Ever had one of those nights that made you think about giving up drinking? Lucy Spraggan says it leads her to Beer Fear. (DLYT) [more inside]
Punch Cartoons has over 8000 cartoons from the pages of Punch, the long-running British satirical magazine. It cast its eye on everything from quintessentially British entertainment to children's books to computer games to optometrists. Punch ran from 1841 to 1992 and was relaunched in 1996 and finally closed shop in 2002. You can read up on the history of the magazine on their website and if you want to read some old issues to see what they were like, Project Gutenberg has quite a few. [Punch previously]
The Memorial Gardens in Surrey has a pigeon problem, and has hired a marksman to come to town & conduct a three year program of pigeon sniping to resolve the issue. The people of Surrey respond, via some of the funniest letters to the newspaper I've ever read (letters published at the bottom of the article).
The ashes of the recently deceased contains high amounts of nutrient rich phosphates, just perfect for sprucing up that garden of yours. On the iconic peaks of Scotland though Mountaineers have decided that enough is enough.
Apparently genuine reply to a letter sent to the Inland Revenue. "I must take issue with your description of our last as a "begging letter". It might perhaps more properly be referred to as a "tax demand". This is how we, at the Inland Revenue have always, for reasons of accuracy, traditionally referred to such documents." [via Orbyn, via Cal]
Pick your poison: highbrow (virtual tour of 10 Downing Street), or lowbrow (virtual tour of the White House). Hint: one of these is funny.
America and England: Separated By Humor? "This laughter gulf between two otherwise co-dependent cultures should not be thought surprising. The two most fundamental aspects of comedy are observation and speech rhythms and these are necessarily subject to local variation. The point has often been made that British jokes derive most often from class and puns, while US humour is rooted in gags." While talk show host Ruby Wax claims "If your language consists of little more than guttural grunts and cherry pie, you can't be blamed for not getting it." Is it any wonder her little show tanked so fast?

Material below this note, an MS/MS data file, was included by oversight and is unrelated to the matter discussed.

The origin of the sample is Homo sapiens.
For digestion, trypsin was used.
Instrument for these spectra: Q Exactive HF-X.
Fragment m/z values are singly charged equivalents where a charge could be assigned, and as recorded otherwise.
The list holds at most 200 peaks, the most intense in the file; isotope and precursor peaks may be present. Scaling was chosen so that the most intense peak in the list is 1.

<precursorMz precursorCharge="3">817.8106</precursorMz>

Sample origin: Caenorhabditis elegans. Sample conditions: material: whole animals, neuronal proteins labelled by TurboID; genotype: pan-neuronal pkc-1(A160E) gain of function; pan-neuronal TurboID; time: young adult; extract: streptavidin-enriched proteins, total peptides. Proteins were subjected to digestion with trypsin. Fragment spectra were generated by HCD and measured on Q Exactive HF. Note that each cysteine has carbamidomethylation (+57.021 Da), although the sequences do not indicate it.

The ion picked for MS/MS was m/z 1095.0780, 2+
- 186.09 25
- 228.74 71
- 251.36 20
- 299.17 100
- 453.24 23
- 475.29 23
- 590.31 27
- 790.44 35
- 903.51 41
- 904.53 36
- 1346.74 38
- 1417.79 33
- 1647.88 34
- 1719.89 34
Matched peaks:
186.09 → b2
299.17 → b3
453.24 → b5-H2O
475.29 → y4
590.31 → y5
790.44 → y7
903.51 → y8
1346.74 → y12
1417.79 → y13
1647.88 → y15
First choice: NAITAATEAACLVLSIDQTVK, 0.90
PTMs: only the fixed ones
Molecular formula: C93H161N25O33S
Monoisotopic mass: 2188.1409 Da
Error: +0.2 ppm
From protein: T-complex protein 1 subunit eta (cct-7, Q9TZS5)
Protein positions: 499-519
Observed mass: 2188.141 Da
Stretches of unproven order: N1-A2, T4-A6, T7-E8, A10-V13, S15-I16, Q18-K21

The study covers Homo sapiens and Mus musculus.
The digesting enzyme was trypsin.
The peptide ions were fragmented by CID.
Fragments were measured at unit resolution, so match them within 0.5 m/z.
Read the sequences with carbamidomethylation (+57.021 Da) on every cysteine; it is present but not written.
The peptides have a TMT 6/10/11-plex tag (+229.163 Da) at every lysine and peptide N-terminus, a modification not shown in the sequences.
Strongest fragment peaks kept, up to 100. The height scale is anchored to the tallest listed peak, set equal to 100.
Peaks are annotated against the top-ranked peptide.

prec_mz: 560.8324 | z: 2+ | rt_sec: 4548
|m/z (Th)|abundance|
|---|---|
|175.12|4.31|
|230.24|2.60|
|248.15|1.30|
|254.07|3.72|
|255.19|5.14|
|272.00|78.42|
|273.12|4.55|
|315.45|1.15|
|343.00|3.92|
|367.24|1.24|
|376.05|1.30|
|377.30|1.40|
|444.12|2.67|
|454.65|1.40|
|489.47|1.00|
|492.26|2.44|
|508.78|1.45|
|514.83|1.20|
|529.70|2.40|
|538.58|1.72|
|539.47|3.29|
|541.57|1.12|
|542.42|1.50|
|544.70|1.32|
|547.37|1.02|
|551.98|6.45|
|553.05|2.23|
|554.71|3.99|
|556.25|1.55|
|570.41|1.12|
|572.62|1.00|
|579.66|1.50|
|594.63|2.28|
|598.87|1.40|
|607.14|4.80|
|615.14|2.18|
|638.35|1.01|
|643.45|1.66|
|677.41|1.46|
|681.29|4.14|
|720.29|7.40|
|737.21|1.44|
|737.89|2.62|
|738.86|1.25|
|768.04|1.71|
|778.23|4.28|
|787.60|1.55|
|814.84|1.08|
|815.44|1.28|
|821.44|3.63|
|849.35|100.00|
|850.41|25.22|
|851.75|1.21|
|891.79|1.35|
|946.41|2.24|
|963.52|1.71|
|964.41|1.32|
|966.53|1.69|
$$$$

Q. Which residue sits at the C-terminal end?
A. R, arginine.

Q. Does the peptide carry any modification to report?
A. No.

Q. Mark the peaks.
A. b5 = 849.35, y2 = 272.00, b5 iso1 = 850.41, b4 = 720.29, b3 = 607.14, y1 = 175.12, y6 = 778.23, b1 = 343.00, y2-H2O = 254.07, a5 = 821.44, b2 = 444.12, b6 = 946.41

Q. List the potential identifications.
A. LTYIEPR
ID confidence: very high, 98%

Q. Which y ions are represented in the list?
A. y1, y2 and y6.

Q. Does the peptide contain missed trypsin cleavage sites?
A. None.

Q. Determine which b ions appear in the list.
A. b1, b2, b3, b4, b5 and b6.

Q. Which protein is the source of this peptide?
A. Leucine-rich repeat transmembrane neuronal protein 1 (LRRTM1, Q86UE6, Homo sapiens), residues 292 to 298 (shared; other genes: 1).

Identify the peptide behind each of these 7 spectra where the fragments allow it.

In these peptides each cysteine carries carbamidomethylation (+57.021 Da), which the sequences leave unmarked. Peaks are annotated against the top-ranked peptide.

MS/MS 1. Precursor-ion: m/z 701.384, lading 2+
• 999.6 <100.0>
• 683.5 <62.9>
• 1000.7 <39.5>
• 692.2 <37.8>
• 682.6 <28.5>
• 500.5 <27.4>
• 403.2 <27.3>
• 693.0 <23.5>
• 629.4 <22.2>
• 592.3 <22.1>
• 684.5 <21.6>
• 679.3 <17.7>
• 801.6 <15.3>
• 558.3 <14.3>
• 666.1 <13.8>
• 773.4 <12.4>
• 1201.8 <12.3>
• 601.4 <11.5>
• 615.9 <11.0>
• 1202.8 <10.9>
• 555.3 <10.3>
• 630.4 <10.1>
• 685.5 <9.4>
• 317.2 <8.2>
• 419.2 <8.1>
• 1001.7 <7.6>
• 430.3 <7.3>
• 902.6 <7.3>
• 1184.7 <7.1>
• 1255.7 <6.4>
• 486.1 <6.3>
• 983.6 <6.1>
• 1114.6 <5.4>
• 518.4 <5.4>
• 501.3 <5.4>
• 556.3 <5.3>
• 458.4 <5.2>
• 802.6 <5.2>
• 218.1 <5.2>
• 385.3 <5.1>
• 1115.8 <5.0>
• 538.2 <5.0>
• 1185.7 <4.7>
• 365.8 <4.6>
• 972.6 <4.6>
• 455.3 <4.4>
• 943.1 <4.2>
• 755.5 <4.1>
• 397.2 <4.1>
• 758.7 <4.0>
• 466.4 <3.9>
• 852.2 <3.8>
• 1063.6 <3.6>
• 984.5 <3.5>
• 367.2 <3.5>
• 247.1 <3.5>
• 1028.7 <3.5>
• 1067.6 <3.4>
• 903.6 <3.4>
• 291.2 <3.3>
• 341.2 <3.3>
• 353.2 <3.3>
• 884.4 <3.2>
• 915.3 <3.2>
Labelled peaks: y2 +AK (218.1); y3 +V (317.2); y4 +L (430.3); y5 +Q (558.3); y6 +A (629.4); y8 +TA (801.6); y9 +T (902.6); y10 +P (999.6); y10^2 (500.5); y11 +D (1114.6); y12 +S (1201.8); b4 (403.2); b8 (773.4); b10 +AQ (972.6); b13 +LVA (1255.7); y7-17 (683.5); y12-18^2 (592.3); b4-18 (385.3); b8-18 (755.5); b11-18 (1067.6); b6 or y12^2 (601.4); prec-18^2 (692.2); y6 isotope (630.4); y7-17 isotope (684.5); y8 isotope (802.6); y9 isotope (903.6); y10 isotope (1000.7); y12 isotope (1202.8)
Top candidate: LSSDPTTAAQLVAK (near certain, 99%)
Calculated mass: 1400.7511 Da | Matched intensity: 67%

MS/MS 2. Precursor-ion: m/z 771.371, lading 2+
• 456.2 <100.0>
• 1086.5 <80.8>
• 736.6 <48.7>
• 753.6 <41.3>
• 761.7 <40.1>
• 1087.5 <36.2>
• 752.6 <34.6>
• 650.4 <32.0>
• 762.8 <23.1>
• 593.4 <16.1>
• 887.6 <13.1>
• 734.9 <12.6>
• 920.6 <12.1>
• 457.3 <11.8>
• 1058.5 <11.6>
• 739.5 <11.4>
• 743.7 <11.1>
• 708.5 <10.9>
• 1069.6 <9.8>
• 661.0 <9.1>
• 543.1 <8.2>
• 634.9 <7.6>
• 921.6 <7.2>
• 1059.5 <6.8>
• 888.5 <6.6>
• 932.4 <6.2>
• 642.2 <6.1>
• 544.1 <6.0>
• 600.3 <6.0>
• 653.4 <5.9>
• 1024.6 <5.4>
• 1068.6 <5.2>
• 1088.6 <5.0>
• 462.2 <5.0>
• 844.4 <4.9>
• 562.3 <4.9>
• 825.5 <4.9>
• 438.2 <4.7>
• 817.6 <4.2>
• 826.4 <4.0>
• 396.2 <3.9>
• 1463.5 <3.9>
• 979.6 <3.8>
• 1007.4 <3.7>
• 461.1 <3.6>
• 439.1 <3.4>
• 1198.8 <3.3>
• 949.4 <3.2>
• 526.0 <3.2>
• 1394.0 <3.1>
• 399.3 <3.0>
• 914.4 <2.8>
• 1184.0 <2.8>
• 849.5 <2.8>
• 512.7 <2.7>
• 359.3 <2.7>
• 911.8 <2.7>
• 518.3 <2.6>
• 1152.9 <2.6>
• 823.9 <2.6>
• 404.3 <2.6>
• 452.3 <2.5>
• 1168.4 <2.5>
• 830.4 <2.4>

Comedian Rowan Atkinson is understandably nervous about his career in the light of proposed laws in the UK to outlaw insightment to religious bigotry. Having built his career from playing comedy vicars and priests you can imagine him wondering if all his old material is suddenly worthless. Downing Street has sought to re-assure as usual but you can see why he'd be filled with uncertainty. As he points out in a situation were personal opinion is involved, how would one tell if one was breaking the law. For example, some stand up comedy may be fine, but how about movies? Where does 'The Life of Brian' stand? Or 'Dogma' for that matter...